Note: I thought I published this on Friday 27 May 2016. Rather than backdating, I'm just posting it now...Apologies :)
I must say, I have never done so much stranded knitting at once in my life. It started with the March sweater (still on the needles, sadly), then I designed the Left Stranded hat, then a no-pattern stranded yoke sweater, now these mittens. While I'm not opposed to stranded colorwork (clearly), I think I've had enough of it for a while. Unfortunately, Mr. Mouse is after me to show some progress on that March sweater, so I don't think it's had enough of me.
EZ calls for the mittens to be started with either an i-cord edging or some shallow ribbing. Since this exercise is all about trying new things, I opted for the i-cord edging. These edgings aren't new to me, but I usually prefer to do an i-cord cast-on for the sake of ease. In this case, that wasn't a good option because I wanted to start the second color right after the i-cord, so it was a good opportunity to do things EZ's way without feeling resentful. I did start the cord with Judy's Magic Cast On, then graft it into the round. I much prefer that to trying to seam neatly and invisibly.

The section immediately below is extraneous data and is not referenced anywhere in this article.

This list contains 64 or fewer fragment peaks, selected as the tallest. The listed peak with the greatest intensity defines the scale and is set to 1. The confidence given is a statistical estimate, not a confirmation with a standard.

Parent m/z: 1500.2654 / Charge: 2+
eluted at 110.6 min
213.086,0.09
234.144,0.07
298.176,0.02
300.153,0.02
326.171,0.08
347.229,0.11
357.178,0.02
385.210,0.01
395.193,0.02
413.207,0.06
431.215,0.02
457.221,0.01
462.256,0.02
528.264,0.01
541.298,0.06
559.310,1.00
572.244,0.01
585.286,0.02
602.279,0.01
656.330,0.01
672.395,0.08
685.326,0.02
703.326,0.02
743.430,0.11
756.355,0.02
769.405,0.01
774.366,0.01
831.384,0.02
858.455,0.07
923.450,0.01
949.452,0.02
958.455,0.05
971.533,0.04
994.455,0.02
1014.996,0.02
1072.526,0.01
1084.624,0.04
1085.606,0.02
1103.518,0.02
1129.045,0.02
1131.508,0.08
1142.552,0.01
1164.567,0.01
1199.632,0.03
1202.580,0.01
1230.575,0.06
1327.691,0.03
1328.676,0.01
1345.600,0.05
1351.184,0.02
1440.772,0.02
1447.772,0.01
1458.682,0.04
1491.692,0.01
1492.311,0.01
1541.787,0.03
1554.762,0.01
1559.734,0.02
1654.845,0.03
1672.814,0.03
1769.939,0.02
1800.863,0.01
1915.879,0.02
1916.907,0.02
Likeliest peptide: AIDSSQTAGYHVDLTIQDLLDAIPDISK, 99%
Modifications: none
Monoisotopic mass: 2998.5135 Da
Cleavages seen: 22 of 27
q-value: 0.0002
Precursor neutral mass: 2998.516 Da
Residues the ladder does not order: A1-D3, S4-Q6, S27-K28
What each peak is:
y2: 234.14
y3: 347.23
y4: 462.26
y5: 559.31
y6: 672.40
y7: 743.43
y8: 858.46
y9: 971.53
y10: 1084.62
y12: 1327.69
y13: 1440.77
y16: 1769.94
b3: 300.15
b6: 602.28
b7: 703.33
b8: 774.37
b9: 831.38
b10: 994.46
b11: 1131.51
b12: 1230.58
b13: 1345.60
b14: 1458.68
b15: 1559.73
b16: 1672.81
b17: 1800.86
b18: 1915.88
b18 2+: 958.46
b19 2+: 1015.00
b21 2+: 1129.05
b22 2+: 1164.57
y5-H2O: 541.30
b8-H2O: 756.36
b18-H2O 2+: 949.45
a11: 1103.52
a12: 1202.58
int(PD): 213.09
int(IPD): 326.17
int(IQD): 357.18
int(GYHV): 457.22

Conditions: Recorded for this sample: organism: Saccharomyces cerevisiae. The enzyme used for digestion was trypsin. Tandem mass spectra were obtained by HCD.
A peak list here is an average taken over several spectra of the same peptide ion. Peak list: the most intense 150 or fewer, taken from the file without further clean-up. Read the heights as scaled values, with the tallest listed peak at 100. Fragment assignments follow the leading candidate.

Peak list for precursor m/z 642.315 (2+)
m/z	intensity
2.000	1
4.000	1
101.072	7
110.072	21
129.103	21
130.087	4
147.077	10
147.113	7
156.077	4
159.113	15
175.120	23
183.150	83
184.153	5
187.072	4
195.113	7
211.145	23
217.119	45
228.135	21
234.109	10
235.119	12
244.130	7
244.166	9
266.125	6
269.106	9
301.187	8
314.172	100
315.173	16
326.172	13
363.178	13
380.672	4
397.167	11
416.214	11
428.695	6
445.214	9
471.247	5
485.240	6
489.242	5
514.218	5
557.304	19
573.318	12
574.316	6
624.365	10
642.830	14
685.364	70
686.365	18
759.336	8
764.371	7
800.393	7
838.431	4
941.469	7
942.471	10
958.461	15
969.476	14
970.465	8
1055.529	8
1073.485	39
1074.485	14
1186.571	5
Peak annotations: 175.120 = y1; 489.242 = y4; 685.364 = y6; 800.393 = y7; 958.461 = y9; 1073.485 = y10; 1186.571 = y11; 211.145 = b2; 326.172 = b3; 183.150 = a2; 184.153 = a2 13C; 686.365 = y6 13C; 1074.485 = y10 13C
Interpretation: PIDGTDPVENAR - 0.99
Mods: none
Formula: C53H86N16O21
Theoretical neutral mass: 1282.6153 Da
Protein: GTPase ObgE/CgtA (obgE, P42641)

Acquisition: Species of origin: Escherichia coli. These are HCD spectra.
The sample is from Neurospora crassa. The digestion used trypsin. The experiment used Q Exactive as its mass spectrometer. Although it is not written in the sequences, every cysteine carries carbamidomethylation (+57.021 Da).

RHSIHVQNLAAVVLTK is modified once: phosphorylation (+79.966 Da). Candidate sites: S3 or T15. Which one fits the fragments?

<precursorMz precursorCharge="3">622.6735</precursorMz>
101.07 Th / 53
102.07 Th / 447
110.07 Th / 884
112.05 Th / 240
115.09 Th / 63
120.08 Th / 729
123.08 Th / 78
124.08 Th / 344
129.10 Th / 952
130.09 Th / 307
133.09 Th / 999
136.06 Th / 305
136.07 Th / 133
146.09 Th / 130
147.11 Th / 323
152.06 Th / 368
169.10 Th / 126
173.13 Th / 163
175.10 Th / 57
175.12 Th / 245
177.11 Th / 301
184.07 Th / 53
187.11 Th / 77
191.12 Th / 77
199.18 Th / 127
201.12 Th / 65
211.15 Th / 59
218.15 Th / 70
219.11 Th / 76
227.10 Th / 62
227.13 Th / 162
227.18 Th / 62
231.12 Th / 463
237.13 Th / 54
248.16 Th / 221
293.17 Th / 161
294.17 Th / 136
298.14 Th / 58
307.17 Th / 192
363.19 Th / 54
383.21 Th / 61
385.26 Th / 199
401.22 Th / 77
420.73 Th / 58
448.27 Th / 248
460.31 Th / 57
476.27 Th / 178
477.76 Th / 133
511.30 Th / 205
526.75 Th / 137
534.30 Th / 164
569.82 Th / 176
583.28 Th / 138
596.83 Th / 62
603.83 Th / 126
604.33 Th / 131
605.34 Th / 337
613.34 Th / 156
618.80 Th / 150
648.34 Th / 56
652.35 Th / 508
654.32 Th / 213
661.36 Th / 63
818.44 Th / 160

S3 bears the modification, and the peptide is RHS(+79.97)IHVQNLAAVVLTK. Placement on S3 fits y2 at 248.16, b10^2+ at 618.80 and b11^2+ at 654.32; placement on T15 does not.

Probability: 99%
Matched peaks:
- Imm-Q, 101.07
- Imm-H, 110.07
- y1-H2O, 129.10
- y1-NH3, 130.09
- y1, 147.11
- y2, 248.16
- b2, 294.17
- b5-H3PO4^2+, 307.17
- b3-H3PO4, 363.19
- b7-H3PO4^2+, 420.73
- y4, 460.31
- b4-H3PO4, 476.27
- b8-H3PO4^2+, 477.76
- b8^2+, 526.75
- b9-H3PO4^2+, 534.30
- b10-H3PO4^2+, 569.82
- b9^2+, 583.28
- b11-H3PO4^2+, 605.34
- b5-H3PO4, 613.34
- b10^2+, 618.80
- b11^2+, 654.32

There really isn't much to say about knitting the mittens themselves. After a false start due to a gauge misunderstanding, they zoomed cheerfully along without issue. If I were to make them again, I would move the thumb a bit closer to the side. As it is I placed it a touch too close to the center of the hand. This of course does not render the mittens unwearable by any stretch of the imagination.
One of my favorite things about stranded knitting is the wrong side. Don't you love it?
The yarn is the utterly luxurious Kathmandu Aran 100 from the Queensland Collection. It is slightly tweedy and textural, which at first made me worry that the yarn would take away from the color pattern. As you can see, it worked out beautifully. I expect these to be in heavy rotation next winter since they are so thick and warm!